- The Washington Times - Monday, October 13, 2008


As bleak as things look right now, there are reasons to believe we may get through this economic decline sooner than the pessimists’ predictions of one to two years.

We have been through 10 recessions since the end of the 1940s, and the records tell us they averaged less than 10 months when they lifted national unemployment to an average of 7.6 percent. We’re still a long way from that jobless number.

For nearly two years now, the economic forecasters have been saying we’re heading into a recession, and many say we’re in a recession now.

Reports are likely to show we were in one in the last quarter (July, August and September) because exports, the one economic pillar propping up growth, fell due to a weakening global economy. Retail sales are flat or worse, and factory orders and construction have fallen sharply on top of the credit and debt catastrophe that struck banks and Main Street businesses.

The definition of a recession is two back-to-back quarters when the economy is not growing. We had one month (last December) of negative growth, but the economy perked up unexpectedly and resumed its growth, despite those who predicted otherwise.

We grew at a revised 2.8 percent in the second quarter, largely due to the $1.6 trillion a year in U.S. exports in the global economy - one of those rarely mentioned “fundamentals” in our economy that John McCain was talking about and that seemed to upset Barack Obama.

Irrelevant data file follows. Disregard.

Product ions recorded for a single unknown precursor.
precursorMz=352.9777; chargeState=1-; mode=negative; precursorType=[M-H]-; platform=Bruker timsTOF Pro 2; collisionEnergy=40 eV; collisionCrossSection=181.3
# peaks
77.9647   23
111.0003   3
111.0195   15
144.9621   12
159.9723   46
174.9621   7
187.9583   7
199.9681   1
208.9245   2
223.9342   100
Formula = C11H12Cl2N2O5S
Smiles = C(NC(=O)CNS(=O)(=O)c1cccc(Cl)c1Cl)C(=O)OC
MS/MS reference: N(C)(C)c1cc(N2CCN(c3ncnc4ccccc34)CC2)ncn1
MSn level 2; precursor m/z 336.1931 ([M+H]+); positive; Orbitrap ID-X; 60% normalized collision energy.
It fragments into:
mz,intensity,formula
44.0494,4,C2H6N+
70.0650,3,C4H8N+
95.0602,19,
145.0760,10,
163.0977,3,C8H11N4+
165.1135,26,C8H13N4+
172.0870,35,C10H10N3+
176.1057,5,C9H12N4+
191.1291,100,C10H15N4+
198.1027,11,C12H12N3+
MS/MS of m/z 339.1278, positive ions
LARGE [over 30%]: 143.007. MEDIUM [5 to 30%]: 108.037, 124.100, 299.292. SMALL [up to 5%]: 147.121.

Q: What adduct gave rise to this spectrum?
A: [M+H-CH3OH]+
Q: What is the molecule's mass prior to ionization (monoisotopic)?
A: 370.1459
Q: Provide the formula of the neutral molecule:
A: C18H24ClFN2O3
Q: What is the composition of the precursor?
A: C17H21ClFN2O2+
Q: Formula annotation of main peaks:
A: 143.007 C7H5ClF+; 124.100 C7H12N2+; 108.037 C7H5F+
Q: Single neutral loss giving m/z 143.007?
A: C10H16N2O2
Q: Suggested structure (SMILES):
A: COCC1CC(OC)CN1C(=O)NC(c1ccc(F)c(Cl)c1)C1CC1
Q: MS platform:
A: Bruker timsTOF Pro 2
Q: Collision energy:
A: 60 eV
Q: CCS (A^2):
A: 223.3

So the professional pessimists and pundits who said we were in a recession last year and earlier this year were flat wrong.

But even a stopped clock is right at least twice a day, and it looks as if they’ll be right in the last half of this year. But how deep will this recession be and how long will it last?

We’re in the endgame of a furious election battle when Democrats are painting as bleak a picture of the economy as they possibly can. Mr. Obama likes to make comparisons to the Great Depression in his campaign speeches, which is silly and irresponsible. At the economy’s lowest point in 1932, stocks fell nearly 90 percent. We’re a long way from that kind of deep decline.

Then there is another one of those “fundamentals” Mr. McCain was referring to earlier - the incredibly productive American work force.

Unemployment has climbed, and we’ve lost - and will lose - several million jobs this year. But unemployment as of August was 6.1 percent - in sharp contrast to the 9 percent to 10.8 percent we endured in the early 1970s and ‘80s when interest rates and inflation hit double digits.

But we have several things going for us in this latest economic decline, and chief among them is Federal Reserve Chairman Ben Bernanke, who wrote the book on what led to the Great Depression. The Fed tightened the money supply then, instead of injecting liquidity into the economy’s banking institutions - and Franklin Roosevelt raised taxes.

Mr. Bernanke and his economic partner Treasury Secretary Hank Paulson won’t make those mistakes. Last week’s half-point interest-rate cut will be followed by others, while the Fed and Treasury continue to make money available to keep the nation’s lending arteries open until we can work our way out of this trouble.

Meanwhile, the Treasury and the Federal Housing Administration have been pushing to renegotiate 200,000 subprime mortgage loans per month for creditworthy homeowners trying to stay in their homes.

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